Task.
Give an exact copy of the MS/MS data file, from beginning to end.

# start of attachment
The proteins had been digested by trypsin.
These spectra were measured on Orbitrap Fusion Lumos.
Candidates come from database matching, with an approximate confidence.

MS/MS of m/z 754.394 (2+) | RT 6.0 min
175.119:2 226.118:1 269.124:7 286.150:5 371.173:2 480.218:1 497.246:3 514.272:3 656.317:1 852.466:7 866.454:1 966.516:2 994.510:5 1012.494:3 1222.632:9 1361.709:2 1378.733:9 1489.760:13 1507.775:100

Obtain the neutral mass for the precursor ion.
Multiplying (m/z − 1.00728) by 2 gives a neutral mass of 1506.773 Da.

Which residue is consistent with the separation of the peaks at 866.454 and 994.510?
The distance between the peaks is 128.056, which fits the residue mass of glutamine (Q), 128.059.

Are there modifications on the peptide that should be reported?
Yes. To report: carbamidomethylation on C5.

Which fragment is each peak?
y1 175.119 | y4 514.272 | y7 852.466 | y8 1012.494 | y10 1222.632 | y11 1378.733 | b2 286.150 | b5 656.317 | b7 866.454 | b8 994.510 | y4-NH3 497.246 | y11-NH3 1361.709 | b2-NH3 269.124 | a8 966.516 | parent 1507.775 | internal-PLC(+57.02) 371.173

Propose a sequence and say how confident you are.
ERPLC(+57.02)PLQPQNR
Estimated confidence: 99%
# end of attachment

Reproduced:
The proteins had been digested by trypsin.
These spectra were measured on Orbitrap Fusion Lumos.
Candidates come from database matching, with an approximate confidence.

MS/MS of m/z 754.394 (2+) | RT 6.0 min
175.119:2 226.118:1 269.124:7 286.150:5 371.173:2 480.218:1 497.246:3 514.272:3 656.317:1 852.466:7 866.454:1 966.516:2 994.510:5 1012.494:3 1222.632:9 1361.709:2 1378.733:9 1489.760:13 1507.775:100

Obtain the neutral mass for the precursor ion.
Multiplying (m/z − 1.00728) by 2 gives a neutral mass of 1506.773 Da.

Which residue is consistent with the separation of the peaks at 866.454 and 994.510?
The distance between the peaks is 128.056, which fits the residue mass of glutamine (Q), 128.059.

Are there modifications on the peptide that should be reported?
Yes. To report: carbamidomethylation on C5.

Which fragment is each peak?
y1 175.119 | y4 514.272 | y7 852.466 | y8 1012.494 | y10 1222.632 | y11 1378.733 | b2 286.150 | b5 656.317 | b7 866.454 | b8 994.510 | y4-NH3 497.246 | y11-NH3 1361.709 | b2-NH3 269.124 | a8 966.516 | parent 1507.775 | internal-PLC(+57.02) 371.173

Propose a sequence and say how confident you are.
ERPLC(+57.02)PLQPQNR
Estimated confidence: 99%